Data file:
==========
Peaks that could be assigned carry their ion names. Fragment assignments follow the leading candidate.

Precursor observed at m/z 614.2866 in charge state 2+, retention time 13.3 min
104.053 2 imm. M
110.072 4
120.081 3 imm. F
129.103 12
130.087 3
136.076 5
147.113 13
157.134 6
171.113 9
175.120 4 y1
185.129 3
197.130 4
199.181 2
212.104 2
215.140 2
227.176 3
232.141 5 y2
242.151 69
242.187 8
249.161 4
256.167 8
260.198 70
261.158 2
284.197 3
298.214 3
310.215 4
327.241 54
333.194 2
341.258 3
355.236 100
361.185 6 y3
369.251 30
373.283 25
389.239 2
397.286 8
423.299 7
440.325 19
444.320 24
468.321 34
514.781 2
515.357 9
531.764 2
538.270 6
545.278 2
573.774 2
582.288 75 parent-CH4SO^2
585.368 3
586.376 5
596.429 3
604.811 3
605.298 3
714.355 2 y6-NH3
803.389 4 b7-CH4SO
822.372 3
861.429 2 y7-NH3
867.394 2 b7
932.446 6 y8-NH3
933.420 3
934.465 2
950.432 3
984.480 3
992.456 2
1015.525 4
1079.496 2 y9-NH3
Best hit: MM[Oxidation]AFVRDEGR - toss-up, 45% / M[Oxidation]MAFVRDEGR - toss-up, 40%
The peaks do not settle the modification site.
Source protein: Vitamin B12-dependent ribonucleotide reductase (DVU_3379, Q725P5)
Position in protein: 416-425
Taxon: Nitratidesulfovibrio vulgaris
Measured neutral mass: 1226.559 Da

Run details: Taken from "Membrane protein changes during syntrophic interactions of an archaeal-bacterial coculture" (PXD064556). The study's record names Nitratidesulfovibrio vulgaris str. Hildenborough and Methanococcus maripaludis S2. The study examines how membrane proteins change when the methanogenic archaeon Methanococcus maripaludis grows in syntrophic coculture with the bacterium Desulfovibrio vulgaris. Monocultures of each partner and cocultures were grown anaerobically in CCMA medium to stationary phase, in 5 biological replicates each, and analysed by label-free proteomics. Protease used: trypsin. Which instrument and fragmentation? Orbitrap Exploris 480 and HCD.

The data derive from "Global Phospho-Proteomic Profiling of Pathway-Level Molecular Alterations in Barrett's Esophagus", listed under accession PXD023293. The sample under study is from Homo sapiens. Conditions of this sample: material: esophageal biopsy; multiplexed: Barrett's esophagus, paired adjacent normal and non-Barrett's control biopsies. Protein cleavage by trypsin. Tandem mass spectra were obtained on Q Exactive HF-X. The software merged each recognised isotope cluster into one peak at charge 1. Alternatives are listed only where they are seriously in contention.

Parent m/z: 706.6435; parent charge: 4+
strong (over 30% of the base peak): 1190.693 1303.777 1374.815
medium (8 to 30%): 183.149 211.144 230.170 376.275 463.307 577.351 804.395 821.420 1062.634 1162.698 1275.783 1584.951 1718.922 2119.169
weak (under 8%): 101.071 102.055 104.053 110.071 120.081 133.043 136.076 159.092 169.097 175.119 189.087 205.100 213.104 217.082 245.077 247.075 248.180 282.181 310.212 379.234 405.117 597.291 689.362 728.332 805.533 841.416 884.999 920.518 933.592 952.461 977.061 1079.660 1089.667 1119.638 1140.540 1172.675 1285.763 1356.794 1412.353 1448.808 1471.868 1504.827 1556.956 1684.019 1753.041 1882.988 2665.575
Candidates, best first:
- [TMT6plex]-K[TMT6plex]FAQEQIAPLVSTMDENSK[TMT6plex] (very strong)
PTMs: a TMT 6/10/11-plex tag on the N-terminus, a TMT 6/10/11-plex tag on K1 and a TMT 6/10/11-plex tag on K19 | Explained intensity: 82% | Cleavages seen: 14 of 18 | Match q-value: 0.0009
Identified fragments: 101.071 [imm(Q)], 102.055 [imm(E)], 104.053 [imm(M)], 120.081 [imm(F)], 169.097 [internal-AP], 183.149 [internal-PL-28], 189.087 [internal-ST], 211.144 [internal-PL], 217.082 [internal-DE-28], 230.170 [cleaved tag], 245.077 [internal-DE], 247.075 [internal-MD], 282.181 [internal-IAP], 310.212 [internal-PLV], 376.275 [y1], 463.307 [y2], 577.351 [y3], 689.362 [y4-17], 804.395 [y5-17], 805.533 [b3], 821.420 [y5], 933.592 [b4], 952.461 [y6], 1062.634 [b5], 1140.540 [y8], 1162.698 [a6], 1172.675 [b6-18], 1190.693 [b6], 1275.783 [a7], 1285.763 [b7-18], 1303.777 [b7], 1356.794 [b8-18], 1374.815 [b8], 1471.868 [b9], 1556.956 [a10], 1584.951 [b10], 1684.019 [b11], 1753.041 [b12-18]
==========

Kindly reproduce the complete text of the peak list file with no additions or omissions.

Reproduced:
Peaks that could be assigned carry their ion names. Fragment assignments follow the leading candidate.

Precursor observed at m/z 614.2866 in charge state 2+, retention time 13.3 min
104.053 2 imm. M
110.072 4
120.081 3 imm. F
129.103 12
130.087 3
136.076 5
147.113 13
157.134 6
171.113 9
175.120 4 y1
185.129 3
197.130 4
199.181 2
212.104 2
215.140 2
227.176 3
232.141 5 y2
242.151 69
242.187 8
249.161 4
256.167 8
260.198 70
261.158 2
284.197 3
298.214 3
310.215 4
327.241 54
333.194 2
341.258 3
355.236 100
361.185 6 y3
369.251 30
373.283 25
389.239 2
397.286 8
423.299 7
440.325 19
444.320 24
468.321 34
514.781 2
515.357 9
531.764 2
538.270 6
545.278 2
573.774 2
582.288 75 parent-CH4SO^2
585.368 3
586.376 5
596.429 3
604.811 3
605.298 3
714.355 2 y6-NH3
803.389 4 b7-CH4SO
822.372 3
861.429 2 y7-NH3
867.394 2 b7
932.446 6 y8-NH3
933.420 3
934.465 2
950.432 3
984.480 3
992.456 2
1015.525 4
1079.496 2 y9-NH3
Best hit: MM[Oxidation]AFVRDEGR - toss-up, 45% / M[Oxidation]MAFVRDEGR - toss-up, 40%
The peaks do not settle the modification site.
Source protein: Vitamin B12-dependent ribonucleotide reductase (DVU_3379, Q725P5)
Position in protein: 416-425
Taxon: Nitratidesulfovibrio vulgaris
Measured neutral mass: 1226.559 Da

Run details: Taken from "Membrane protein changes during syntrophic interactions of an archaeal-bacterial coculture" (PXD064556). The study's record names Nitratidesulfovibrio vulgaris str. Hildenborough and Methanococcus maripaludis S2. The study examines how membrane proteins change when the methanogenic archaeon Methanococcus maripaludis grows in syntrophic coculture with the bacterium Desulfovibrio vulgaris. Monocultures of each partner and cocultures were grown anaerobically in CCMA medium to stationary phase, in 5 biological replicates each, and analysed by label-free proteomics. Protease used: trypsin. Which instrument and fragmentation? Orbitrap Exploris 480 and HCD.

The data derive from "Global Phospho-Proteomic Profiling of Pathway-Level Molecular Alterations in Barrett's Esophagus", listed under accession PXD023293. The sample under study is from Homo sapiens. Conditions of this sample: material: esophageal biopsy; multiplexed: Barrett's esophagus, paired adjacent normal and non-Barrett's control biopsies. Protein cleavage by trypsin. Tandem mass spectra were obtained on Q Exactive HF-X. The software merged each recognised isotope cluster into one peak at charge 1. Alternatives are listed only where they are seriously in contention.

Parent m/z: 706.6435; parent charge: 4+
strong (over 30% of the base peak): 1190.693 1303.777 1374.815
medium (8 to 30%): 183.149 211.144 230.170 376.275 463.307 577.351 804.395 821.420 1062.634 1162.698 1275.783 1584.951 1718.922 2119.169
weak (under 8%): 101.071 102.055 104.053 110.071 120.081 133.043 136.076 159.092 169.097 175.119 189.087 205.100 213.104 217.082 245.077 247.075 248.180 282.181 310.212 379.234 405.117 597.291 689.362 728.332 805.533 841.416 884.999 920.518 933.592 952.461 977.061 1079.660 1089.667 1119.638 1140.540 1172.675 1285.763 1356.794 1412.353 1448.808 1471.868 1504.827 1556.956 1684.019 1753.041 1882.988 2665.575
Candidates, best first:
- [TMT6plex]-K[TMT6plex]FAQEQIAPLVSTMDENSK[TMT6plex] (very strong)
PTMs: a TMT 6/10/11-plex tag on the N-terminus, a TMT 6/10/11-plex tag on K1 and a TMT 6/10/11-plex tag on K19 | Explained intensity: 82% | Cleavages seen: 14 of 18 | Match q-value: 0.0009
Identified fragments: 101.071 [imm(Q)], 102.055 [imm(E)], 104.053 [imm(M)], 120.081 [imm(F)], 169.097 [internal-AP], 183.149 [internal-PL-28], 189.087 [internal-ST], 211.144 [internal-PL], 217.082 [internal-DE-28], 230.170 [cleaved tag], 245.077 [internal-DE], 247.075 [internal-MD], 282.181 [internal-IAP], 310.212 [internal-PLV], 376.275 [y1], 463.307 [y2], 577.351 [y3], 689.362 [y4-17], 804.395 [y5-17], 805.533 [b3], 821.420 [y5], 933.592 [b4], 952.461 [y6], 1062.634 [b5], 1140.540 [y8], 1162.698 [a6], 1172.675 [b6-18], 1190.693 [b6], 1275.783 [a7], 1285.763 [b7-18], 1303.777 [b7], 1356.794 [b8-18], 1374.815 [b8], 1471.868 [b9], 1556.956 [a10], 1584.951 [b10], 1684.019 [b11], 1753.041 [b12-18]